Friday, September 04, 2009

Google's China head quits company

Kai-Fu Lee, the executive who led Google Inc.'s expansion in China, is to leave the company it was announced Friday September 4. Lee will step down as the president of Google Greater China in mid-September to set up a new venture in Beijing, details of which have not been released. Google said Boon-Lock Yeo, director of its Shanghai engineering office, would take over Lee's engineering responsibilities. John Liu, who leads its Greater China sales team, will assume his business and operational responsibilities.


Lee previously worked for Microsoft Inc. and was hired by Google in 2004. He oversaw development of services meant to help the search giant expand its share of China's search market, which is dominated by local rival Baidu Inc.While Google has increased its market share it still trails behind Baidu. Google has achieved only a 29.1 percent share of search traffic compared to Baidu's 61.6 percent according to Analysys International, a technology research firm.

During his employment at Microsoft between 2000 and 2004 Lee helped develop its MSN Internet search technology, including desktop search software which rivaled Google's. He left to lead Google's China operation after being offered a 10 million U.S dollar compensation package. It was an acrimonious split that led to Microsoft suing Lee and Google, contending his job would violate a noncompete agreement that prohibited him from doing similar work for a rival for one year. Microsoft also accused Lee of using insider information to get his job at Google. Microsoft was counter sued by Google and the companies later reached a settlement, the details of which were not released.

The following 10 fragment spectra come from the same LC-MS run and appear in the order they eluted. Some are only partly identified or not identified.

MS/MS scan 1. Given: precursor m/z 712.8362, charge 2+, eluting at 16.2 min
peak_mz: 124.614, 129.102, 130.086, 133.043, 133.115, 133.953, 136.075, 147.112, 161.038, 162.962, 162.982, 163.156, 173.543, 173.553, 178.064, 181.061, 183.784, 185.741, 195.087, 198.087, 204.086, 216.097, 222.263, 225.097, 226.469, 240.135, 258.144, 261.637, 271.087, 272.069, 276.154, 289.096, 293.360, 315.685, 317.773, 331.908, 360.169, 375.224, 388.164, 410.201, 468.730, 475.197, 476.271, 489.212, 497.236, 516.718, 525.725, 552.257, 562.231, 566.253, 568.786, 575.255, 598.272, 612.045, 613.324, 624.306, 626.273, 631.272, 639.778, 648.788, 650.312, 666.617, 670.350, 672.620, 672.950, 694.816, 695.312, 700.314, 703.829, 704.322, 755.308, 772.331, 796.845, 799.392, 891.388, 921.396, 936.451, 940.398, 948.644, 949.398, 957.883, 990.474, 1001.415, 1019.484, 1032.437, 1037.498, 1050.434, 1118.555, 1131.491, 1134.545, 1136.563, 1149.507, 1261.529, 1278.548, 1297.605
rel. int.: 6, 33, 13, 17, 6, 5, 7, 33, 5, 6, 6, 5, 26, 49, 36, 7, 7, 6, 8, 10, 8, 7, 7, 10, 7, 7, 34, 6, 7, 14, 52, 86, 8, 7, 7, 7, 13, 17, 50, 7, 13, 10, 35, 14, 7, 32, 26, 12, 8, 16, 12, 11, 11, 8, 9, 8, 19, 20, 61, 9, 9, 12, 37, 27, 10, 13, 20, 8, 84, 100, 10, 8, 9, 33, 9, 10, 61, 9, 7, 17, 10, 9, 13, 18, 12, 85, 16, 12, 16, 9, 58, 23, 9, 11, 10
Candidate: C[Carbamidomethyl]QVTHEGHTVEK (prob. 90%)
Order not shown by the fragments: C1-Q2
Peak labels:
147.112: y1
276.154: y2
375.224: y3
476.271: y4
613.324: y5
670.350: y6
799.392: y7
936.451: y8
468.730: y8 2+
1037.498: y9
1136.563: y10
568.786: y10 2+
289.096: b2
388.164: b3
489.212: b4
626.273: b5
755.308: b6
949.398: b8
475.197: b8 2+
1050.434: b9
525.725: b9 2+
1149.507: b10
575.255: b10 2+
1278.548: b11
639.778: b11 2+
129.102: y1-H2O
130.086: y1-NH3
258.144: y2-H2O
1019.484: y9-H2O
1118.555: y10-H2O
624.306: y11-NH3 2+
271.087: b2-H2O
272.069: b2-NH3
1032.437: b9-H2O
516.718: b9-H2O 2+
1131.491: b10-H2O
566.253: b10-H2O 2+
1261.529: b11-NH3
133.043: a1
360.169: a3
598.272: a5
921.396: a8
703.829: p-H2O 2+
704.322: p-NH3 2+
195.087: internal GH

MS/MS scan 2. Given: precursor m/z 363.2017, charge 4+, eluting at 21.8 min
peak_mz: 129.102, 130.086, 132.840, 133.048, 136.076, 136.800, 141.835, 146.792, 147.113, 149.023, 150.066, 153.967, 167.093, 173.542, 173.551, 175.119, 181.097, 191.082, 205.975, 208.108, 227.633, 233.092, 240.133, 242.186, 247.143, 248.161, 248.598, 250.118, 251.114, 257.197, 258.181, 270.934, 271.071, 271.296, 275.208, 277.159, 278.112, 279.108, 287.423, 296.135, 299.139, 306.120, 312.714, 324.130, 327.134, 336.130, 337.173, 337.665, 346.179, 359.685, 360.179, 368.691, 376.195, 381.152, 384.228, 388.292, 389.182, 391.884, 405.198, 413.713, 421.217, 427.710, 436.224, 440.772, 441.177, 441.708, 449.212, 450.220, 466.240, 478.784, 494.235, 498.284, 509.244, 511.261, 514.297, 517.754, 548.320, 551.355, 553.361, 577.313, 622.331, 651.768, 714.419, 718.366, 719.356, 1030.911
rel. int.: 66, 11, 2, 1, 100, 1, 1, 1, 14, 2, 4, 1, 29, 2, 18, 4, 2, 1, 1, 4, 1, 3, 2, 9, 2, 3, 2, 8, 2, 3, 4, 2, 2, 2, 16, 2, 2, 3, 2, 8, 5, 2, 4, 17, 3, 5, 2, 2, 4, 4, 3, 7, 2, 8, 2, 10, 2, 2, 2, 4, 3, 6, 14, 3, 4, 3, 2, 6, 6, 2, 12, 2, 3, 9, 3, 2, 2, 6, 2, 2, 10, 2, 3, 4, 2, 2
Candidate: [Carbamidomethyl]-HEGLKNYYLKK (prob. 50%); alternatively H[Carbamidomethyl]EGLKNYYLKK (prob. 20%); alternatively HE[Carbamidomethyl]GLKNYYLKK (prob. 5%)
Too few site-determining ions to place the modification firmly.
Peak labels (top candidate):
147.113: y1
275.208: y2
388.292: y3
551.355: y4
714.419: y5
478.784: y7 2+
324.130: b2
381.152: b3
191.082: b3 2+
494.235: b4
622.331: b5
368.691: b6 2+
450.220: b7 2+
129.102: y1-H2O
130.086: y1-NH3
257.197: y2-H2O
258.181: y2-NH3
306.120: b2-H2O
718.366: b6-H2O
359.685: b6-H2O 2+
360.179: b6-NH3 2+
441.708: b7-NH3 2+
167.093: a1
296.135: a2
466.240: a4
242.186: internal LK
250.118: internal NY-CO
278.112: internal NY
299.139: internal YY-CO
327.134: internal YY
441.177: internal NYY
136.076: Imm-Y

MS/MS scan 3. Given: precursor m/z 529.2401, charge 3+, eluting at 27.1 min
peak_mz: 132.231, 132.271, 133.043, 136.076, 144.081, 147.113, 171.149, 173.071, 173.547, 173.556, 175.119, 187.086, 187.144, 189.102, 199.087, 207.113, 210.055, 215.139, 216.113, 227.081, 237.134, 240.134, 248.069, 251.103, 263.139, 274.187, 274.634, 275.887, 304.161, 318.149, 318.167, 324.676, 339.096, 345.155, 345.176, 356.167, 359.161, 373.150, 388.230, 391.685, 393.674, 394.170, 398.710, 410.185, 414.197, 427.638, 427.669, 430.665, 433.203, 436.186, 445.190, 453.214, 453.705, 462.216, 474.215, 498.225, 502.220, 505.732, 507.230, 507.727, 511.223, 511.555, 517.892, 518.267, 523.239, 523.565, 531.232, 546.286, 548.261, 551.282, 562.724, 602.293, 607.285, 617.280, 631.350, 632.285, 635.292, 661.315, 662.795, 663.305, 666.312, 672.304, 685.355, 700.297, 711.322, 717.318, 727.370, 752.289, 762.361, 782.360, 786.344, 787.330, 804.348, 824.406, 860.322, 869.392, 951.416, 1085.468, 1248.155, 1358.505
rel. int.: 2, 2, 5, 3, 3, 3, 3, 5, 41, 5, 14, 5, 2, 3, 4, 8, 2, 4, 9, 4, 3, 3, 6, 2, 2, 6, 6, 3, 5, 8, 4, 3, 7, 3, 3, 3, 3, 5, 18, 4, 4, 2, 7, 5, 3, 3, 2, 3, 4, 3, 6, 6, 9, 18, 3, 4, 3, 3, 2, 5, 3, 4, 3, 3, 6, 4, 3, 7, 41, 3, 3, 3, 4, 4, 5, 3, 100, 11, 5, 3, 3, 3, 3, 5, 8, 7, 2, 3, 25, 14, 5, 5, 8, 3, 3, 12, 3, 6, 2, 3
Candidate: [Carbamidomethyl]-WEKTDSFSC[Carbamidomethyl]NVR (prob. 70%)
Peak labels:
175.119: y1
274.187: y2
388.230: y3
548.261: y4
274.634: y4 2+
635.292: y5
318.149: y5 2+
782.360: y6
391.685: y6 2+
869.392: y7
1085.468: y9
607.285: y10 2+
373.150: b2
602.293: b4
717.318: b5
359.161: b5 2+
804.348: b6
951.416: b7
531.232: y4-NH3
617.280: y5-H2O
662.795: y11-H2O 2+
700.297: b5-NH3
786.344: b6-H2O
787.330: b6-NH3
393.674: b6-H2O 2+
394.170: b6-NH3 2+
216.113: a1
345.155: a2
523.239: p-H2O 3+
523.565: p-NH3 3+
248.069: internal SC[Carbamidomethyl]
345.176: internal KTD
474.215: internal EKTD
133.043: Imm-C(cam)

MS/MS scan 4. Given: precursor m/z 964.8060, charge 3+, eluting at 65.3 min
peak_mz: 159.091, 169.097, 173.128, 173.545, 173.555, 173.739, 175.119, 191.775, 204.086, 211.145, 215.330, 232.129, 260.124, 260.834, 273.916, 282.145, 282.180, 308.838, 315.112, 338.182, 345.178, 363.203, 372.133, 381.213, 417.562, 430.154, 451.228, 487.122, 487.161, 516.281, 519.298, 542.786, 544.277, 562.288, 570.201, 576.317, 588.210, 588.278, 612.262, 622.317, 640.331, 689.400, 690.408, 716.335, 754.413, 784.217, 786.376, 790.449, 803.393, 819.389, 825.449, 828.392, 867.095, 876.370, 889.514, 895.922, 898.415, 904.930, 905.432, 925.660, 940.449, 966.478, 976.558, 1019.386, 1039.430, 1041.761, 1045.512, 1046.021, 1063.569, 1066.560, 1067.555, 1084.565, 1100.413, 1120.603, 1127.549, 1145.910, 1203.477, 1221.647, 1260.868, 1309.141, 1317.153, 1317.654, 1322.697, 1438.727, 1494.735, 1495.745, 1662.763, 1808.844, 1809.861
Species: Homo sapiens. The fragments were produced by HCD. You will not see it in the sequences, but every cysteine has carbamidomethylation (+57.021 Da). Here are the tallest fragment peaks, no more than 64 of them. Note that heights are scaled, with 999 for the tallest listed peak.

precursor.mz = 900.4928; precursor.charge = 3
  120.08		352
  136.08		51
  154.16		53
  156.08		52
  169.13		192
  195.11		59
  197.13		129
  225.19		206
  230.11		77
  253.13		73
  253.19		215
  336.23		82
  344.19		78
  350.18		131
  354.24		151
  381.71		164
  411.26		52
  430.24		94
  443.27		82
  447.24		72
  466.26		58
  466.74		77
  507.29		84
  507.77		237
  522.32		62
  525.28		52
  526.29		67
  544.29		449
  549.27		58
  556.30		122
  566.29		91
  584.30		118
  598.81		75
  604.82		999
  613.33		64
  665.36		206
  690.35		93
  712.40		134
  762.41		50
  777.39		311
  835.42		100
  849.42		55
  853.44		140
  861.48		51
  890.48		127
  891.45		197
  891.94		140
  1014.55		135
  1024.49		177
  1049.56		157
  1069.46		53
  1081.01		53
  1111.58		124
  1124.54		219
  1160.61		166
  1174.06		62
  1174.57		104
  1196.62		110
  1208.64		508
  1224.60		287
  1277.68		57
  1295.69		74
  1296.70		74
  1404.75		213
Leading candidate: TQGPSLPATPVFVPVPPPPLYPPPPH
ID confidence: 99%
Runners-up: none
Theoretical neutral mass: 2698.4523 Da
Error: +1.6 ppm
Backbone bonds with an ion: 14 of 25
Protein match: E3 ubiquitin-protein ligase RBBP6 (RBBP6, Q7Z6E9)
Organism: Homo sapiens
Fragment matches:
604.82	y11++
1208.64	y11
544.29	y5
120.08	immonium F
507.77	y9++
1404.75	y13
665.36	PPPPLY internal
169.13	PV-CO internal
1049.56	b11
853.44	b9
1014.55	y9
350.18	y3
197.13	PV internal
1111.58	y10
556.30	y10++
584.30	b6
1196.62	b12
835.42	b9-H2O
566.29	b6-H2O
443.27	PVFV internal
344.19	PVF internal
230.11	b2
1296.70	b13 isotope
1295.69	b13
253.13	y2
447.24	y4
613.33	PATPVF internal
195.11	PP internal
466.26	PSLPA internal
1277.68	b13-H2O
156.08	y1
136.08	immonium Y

Lee's departure comes after months of difficulties faced by the search giant in China. "Lee has faced a lot of pressure from the government, which has really stepped up its censorship efforts, so his departure may be a relief for him personally," said Isaac Mao, a fellow at Harvard University's Berkman Center for Internet and Society. "Google has been too compliant to the Chinese government, and modeling Baidu too closely. It should be more independent-minded and less concerned with short-term results." In June this year Google suspended its "Suggest" search prompt feature on its Chinese site after the local-language service was criticized by the government for providing links to pornographic material. China also adopted "punitive measures" against the company's international site, Foreign Ministry spokesman Qin Gang said on June 25, as the service became inaccessible to Chinese Web users for hours. Several other Google ventures have also been subject to restrictions including YouTube and Google's blogger service which is celebrating its tenth birthday today. Google's news service also frequently fails to work, and other disruptions happen frequently.

The constant disruption to Google's services have frustrated both Internet users and the company alike. It has also affected the numbers of people using Google's search engine within China according to recent figures showing significant falls. The Chinese government rarely comments on the censorship of websites or on its Internet restrictions. When asked in March why YouTube appeared to be blocked, Foreign Ministry spokesman Qin Gang said, "The Internet in China is fully open and the Chinese Government manages the Internet according to the law. As for what you can and cannot watch, watch what you can watch, and don't watch what you cannot watch."

Lee's successors will have a challenging task ahead of them as they struggle against both competition and the Golden Shield Project, commonly known as the Great Firewall of China. During his time at Google Lee helped start Google's Chinese-language site, and oversaw the roll-out of services including Google Maps, Google Music Search and Google Translate. "It has been a true honor and privilege to work with such an amazing company," Lee said in a statement released by Google, "With a very strong leadership team in place, it seemed a very good moment for me to move to the next chapter in my career." His leaving may also be something of a relief as Lee departs from a constant battle with authorities.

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